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running with diet plan (Read 824 times)


Slow-smooth-fast

    I have been running for about 4 months now, and have at the same time following weight watchers diet. The thing is, is it advisable to follow WW whilst doing all the miles I have been? A lot of my friends say that I dont eat enough. Where can I find specific training diets which will still keep me losing weight but will complement my running regime?

    "I've been following Eddy's improvement over the last two years on this site, and it's been pretty dang solid. Sure the weekly mileage has been up and down, but over the long haul he's getting out the door and has turned himself into quite a runner. He's only now just figuring out his potential. Consistency in running is measured in years, not weeks. And over the last couple of years, Eddy's made great strides" Jeff 14 Jan 2009


    Needs more cowbell!

      My guess is that if you feel fine and your runs are going well AND you are losing weight that you are eating enough. I have the problem that cutting my calories also cuts into my ability to run well...and by "well" I mean anything faster than a 13 minute mile. Come join us in Jiggly Joggers for daily support. Today is weigh-in! Big grin k

      I shoot pretty things! ~

      '14 Goals:

      • 2 olympic distance duathlons -- 6 days apart -- PR at least 1

      • 130#s (and stay there, gotdammit!)

        I lost some weight last year while running, but it wasn't as easy as I thought it would be. Blush If I cut calories too much it made a huge impact on my ability to run. If I wasn't eating enough I'd end up dragging (and walking) through my workouts. I was training for a half marathon at the time and as my mileage went up, I had to give up on the weight loss for awhile because I just couldn't do it. After the race the weight just came right off though. I used the program at www.sparkpeople.com. You input the number of calories that you burn every week and the amount of weight you are wanting to lose and they provide you with the proper calorie ranges to meet your goals. They also have a Nutrition Tracker that allows you to track your food intake, as well as any nutriets you want. There is a great group of people at Spark called the Rookie Runners. You can search for the Rookie Runners Spark Team or follow the link from my Spark Page. http://www.sparkpeople.com/mypage.asp?id=TBARTON Teresa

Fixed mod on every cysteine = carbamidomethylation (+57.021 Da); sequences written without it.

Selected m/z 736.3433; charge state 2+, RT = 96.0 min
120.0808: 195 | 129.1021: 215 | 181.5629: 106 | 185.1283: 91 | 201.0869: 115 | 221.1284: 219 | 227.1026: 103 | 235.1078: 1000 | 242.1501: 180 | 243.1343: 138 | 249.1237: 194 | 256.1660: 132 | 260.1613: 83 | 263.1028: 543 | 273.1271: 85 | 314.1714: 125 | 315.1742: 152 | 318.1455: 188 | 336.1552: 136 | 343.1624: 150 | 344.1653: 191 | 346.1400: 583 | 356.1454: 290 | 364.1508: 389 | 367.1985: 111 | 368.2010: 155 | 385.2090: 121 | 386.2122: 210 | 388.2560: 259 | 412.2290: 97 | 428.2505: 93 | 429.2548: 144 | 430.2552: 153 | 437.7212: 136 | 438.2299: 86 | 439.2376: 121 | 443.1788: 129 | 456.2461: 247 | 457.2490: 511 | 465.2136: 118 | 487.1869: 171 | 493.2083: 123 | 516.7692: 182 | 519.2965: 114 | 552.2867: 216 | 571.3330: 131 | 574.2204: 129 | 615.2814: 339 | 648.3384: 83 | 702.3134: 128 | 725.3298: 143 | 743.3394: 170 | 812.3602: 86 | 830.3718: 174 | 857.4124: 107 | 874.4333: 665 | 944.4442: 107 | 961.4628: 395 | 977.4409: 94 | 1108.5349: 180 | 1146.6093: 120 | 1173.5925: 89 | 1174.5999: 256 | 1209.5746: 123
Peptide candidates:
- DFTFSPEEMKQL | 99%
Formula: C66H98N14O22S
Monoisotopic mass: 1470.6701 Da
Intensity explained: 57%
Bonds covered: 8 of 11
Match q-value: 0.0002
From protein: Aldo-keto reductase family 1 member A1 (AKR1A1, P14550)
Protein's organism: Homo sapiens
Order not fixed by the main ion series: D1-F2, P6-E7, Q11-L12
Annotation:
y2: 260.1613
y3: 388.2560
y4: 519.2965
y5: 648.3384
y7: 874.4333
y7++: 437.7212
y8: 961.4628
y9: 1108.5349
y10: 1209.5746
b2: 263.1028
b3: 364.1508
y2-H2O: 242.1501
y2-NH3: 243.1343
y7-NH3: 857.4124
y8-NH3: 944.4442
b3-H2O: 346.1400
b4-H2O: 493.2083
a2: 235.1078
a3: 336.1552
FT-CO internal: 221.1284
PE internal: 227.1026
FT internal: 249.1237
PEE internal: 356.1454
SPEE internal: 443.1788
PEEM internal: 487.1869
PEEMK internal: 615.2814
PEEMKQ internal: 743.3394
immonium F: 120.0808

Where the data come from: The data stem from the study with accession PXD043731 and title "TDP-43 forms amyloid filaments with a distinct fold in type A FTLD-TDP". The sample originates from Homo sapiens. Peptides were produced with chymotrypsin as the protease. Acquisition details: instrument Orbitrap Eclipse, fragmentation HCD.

Are you counting your exercise points? I've watched my better half lose 35 pounds on Weight Watchers and I'm pretty impressed. I know they give you extra points for exercise ... and if you're putting in serious mileage, you should use them.
          E-mail: JakeKnight2002@aol.com
          -----------------------------


          Slow-smooth-fast

            Are you counting your exercise points? I've watched my better half lose 35 pounds on Weight Watchers and I'm pretty impressed. I know they give you extra points for exercise ... and if you're putting in serious mileage, you should use them.
            Yeah I do use them, according to Weight Watchers you are allowed to use no more than 12 bonus points gainerd during exercise a day. I earn the equivalent of about 65 bonus points a week through running, so i eat the 12 bonus ones. It just seems that due to all the exercise I am doing I should be eating more, still it is working so I wont try to fix it. Anyone with specific plans for pre and post run food would be good.